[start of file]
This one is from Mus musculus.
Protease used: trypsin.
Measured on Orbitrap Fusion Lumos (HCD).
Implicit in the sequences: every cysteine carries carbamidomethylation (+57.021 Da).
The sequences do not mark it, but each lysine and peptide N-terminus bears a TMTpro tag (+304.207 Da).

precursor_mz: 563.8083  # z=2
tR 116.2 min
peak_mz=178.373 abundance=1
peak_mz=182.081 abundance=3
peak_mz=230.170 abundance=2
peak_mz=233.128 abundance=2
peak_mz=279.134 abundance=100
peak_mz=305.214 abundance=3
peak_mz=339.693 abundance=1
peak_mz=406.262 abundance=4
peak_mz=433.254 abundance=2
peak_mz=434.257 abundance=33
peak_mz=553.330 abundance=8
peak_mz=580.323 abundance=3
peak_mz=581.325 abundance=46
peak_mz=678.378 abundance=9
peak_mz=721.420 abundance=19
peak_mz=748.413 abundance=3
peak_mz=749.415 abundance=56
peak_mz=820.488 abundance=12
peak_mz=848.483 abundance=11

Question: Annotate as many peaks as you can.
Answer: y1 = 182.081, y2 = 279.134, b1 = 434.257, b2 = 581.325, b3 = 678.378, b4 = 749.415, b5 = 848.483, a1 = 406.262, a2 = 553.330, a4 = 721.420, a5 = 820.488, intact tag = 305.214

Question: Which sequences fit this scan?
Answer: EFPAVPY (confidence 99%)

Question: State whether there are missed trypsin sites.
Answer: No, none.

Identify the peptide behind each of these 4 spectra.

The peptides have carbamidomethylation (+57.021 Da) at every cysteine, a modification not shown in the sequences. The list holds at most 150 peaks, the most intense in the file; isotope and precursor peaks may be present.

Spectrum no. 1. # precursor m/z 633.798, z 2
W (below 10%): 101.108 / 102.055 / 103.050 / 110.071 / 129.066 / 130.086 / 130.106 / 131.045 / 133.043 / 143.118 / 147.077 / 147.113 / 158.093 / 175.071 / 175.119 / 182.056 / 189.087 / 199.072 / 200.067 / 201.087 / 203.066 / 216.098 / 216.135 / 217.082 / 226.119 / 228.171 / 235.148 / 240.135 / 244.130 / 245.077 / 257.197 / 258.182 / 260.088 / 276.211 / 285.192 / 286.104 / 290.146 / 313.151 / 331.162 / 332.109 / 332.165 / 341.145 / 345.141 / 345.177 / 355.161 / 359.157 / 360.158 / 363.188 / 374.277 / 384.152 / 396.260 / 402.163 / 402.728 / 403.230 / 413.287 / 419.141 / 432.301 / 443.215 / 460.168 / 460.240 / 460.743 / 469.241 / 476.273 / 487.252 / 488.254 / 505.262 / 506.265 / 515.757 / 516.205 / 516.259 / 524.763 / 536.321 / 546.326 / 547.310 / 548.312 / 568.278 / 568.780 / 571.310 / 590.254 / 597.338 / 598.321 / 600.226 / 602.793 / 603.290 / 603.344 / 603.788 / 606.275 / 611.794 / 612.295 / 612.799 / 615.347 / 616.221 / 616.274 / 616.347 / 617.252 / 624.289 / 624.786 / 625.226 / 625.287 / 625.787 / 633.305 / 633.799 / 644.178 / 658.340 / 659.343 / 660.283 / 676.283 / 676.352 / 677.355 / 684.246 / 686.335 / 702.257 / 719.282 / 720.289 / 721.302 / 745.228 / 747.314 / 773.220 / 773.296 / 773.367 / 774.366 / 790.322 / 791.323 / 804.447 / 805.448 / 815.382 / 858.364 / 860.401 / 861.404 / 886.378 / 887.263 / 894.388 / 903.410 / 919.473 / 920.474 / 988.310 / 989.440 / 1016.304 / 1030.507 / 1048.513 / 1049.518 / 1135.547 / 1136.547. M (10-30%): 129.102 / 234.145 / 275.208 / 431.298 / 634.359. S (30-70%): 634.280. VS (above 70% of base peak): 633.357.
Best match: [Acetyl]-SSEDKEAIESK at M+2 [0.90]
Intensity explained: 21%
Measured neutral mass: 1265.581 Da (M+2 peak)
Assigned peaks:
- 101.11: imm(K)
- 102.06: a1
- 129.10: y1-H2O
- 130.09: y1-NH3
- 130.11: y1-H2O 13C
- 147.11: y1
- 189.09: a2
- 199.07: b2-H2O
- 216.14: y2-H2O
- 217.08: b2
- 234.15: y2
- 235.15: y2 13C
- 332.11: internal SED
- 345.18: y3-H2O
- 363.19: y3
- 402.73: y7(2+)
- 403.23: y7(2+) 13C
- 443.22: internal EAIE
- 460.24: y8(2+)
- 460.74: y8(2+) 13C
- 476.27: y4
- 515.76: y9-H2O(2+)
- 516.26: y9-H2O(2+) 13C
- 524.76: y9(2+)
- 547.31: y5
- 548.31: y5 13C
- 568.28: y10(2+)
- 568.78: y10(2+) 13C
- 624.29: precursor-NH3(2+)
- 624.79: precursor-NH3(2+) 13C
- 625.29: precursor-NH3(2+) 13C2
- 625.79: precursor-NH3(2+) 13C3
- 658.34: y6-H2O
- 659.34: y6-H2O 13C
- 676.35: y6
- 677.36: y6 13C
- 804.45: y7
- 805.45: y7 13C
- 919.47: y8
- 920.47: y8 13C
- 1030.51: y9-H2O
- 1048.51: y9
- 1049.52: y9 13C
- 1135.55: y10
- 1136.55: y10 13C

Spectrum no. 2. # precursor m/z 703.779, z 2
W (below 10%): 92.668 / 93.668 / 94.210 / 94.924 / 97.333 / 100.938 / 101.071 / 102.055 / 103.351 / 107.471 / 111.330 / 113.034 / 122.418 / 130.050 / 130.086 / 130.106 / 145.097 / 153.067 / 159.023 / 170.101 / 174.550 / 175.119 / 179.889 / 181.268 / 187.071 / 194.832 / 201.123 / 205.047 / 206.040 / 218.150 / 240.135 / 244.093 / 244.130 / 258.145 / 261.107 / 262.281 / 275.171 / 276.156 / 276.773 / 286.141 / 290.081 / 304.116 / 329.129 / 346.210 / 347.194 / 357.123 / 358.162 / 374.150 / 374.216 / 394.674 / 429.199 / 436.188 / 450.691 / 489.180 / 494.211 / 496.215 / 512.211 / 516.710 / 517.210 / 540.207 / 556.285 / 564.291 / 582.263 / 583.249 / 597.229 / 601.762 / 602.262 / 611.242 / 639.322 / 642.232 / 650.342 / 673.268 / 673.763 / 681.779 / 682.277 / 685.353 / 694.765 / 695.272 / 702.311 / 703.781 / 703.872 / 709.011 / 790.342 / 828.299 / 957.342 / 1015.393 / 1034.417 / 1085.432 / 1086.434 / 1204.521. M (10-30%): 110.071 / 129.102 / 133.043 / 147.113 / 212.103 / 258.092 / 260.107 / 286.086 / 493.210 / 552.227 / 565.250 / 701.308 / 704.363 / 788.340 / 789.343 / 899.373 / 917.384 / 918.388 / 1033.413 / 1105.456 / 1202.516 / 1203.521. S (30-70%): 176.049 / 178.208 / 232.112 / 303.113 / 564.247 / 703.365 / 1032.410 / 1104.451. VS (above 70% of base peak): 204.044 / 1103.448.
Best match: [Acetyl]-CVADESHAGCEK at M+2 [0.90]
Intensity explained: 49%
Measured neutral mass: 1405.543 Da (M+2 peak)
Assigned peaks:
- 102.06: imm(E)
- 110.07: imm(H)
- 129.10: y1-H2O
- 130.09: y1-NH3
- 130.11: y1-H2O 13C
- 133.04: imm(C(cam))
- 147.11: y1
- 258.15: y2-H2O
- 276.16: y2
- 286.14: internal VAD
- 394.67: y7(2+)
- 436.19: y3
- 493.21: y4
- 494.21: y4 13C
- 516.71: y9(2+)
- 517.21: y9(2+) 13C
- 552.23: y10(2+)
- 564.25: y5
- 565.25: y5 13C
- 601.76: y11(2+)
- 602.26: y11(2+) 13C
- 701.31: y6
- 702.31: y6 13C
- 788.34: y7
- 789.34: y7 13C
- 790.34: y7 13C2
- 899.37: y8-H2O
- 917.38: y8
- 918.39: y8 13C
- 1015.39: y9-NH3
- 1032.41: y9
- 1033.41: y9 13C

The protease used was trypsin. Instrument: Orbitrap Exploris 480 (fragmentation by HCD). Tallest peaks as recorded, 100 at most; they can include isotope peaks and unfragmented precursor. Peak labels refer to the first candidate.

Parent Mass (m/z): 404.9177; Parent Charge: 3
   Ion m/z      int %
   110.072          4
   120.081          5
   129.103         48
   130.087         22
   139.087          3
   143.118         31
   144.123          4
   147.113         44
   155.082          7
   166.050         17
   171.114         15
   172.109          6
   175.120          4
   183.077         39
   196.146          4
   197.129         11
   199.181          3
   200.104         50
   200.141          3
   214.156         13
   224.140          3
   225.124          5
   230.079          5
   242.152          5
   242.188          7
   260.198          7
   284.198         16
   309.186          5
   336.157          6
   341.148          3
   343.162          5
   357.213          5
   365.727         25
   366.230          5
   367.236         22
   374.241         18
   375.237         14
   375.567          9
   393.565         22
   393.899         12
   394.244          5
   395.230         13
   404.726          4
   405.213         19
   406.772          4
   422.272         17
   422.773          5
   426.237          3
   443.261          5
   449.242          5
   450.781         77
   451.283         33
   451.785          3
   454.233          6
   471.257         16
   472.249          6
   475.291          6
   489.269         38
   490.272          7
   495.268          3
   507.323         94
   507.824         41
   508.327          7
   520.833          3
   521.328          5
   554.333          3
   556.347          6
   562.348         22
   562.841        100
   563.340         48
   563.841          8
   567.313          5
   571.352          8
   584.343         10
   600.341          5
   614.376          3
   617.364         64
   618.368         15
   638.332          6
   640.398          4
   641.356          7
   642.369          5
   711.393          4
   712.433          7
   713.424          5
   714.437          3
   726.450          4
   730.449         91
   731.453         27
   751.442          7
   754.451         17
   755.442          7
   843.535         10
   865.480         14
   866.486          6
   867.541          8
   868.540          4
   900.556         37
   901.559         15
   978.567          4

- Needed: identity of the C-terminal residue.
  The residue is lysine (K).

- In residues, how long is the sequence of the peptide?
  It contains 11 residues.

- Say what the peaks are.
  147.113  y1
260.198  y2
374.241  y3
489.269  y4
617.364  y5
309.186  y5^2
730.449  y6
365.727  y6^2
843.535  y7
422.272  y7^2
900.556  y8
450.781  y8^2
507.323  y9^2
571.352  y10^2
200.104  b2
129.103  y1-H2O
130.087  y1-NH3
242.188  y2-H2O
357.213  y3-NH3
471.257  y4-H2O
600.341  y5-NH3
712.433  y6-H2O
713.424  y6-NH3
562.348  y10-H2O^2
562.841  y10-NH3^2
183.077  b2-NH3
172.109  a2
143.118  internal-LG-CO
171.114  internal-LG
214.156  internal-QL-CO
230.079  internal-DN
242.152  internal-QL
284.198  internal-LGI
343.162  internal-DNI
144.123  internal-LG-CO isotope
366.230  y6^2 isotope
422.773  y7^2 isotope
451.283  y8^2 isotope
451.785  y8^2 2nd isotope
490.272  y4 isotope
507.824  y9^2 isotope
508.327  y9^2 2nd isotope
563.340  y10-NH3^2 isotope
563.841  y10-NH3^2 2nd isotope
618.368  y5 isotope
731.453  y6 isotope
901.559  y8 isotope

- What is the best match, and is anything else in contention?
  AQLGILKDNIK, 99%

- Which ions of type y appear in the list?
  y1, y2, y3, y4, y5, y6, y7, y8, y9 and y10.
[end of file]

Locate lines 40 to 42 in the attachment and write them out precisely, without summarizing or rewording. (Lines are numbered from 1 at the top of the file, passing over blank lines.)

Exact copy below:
Assigned peaks:
- 101.11: imm(K)
- 102.06: a1